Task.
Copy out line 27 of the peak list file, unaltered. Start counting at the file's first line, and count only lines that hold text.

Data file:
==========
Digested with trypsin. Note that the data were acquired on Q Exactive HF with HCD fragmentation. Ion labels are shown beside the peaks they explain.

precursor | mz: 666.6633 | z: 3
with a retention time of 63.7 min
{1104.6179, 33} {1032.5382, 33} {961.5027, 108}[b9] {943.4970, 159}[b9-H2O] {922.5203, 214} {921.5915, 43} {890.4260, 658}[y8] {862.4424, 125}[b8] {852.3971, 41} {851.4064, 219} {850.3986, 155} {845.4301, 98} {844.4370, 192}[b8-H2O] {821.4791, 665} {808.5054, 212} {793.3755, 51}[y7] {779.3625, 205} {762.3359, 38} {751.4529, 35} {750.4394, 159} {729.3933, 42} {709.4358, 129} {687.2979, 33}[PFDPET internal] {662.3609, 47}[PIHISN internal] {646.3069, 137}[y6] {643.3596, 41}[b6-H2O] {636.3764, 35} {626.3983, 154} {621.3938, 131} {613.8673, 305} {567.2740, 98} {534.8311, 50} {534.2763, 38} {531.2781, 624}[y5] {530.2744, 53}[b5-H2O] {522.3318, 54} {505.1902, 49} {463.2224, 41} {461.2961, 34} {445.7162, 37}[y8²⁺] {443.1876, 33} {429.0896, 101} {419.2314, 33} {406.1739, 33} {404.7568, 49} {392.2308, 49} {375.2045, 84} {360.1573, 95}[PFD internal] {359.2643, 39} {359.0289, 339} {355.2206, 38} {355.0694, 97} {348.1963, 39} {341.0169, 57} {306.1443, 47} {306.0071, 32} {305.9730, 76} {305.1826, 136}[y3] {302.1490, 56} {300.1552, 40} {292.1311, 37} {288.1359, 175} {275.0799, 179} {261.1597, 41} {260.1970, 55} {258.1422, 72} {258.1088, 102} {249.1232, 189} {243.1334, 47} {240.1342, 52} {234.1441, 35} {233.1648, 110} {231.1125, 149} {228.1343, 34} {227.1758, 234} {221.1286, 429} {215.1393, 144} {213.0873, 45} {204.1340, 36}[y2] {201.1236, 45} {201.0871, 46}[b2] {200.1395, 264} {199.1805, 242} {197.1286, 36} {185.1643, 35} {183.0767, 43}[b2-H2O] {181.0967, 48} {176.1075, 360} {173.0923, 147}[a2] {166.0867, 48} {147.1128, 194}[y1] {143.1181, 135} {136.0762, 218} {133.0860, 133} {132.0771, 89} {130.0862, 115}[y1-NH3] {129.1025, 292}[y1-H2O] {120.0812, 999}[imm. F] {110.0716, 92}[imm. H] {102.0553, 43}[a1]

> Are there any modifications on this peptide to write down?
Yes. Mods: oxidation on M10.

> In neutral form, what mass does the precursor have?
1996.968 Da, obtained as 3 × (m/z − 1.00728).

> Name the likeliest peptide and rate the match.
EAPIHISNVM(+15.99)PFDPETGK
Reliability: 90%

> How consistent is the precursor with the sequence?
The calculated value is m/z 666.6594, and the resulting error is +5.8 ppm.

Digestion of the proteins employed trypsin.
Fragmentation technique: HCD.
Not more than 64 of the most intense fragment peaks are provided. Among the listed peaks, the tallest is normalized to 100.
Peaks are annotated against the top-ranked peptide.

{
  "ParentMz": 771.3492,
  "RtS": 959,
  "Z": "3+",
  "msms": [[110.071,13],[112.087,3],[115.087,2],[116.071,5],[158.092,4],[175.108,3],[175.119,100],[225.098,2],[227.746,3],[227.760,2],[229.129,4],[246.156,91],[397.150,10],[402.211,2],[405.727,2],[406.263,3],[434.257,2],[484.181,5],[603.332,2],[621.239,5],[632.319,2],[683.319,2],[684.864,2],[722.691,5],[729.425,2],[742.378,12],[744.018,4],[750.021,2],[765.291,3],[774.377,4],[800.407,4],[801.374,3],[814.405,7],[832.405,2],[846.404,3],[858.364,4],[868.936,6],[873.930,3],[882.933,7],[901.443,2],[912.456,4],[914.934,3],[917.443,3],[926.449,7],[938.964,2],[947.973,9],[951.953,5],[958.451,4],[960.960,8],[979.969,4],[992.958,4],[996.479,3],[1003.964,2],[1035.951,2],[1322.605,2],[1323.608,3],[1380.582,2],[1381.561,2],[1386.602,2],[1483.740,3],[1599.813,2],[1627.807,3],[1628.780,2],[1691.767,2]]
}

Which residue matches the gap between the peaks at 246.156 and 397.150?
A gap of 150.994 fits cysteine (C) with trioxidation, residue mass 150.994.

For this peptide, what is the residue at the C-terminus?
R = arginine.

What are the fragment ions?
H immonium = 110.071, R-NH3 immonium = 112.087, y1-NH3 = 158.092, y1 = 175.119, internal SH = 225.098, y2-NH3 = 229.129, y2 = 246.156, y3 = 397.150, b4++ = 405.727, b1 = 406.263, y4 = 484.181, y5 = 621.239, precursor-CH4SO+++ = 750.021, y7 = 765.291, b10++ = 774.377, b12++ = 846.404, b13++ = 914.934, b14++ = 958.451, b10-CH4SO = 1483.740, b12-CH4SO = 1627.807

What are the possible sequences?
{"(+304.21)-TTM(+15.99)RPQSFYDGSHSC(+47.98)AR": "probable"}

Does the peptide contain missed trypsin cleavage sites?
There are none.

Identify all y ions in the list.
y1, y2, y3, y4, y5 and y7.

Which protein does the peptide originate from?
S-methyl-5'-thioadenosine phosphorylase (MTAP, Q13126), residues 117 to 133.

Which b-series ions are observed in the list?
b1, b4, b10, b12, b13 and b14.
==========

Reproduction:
R = arginine.